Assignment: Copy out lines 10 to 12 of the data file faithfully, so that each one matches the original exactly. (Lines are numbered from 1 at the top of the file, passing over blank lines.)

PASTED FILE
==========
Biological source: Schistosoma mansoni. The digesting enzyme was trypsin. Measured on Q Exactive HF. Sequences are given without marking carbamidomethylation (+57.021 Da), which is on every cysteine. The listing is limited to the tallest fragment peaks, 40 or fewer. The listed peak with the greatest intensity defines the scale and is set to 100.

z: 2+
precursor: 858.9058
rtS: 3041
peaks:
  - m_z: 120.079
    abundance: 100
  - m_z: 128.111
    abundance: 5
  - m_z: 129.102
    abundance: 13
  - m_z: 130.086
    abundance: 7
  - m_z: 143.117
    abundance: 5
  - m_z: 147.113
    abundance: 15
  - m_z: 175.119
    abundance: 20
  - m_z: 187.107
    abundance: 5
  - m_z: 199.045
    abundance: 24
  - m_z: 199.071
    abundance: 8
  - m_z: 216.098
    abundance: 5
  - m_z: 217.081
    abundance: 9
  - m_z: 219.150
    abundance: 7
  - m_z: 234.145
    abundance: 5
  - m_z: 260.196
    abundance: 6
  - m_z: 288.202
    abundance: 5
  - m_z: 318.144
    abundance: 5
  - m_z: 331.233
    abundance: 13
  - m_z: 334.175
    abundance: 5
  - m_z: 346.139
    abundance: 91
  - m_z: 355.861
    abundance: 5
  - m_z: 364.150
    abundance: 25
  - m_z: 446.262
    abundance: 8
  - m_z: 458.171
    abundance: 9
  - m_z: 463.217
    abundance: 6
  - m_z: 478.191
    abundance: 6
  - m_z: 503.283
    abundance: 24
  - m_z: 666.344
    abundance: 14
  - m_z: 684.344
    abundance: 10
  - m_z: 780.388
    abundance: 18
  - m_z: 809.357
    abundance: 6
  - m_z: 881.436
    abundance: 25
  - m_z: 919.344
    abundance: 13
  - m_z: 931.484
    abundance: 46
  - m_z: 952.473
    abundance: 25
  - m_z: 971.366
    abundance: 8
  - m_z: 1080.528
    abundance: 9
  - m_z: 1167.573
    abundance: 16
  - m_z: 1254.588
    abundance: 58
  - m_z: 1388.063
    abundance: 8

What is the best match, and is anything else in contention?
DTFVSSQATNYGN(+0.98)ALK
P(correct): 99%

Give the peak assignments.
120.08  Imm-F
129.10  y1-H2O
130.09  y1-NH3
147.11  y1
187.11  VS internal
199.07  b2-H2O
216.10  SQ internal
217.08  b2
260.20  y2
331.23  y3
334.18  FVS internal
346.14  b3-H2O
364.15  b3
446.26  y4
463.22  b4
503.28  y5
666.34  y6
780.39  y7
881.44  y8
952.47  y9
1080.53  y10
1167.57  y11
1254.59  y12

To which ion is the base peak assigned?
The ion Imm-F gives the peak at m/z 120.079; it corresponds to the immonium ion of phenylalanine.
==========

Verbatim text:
  - m_z: 129.102
    abundance: 13
  - m_z: 130.086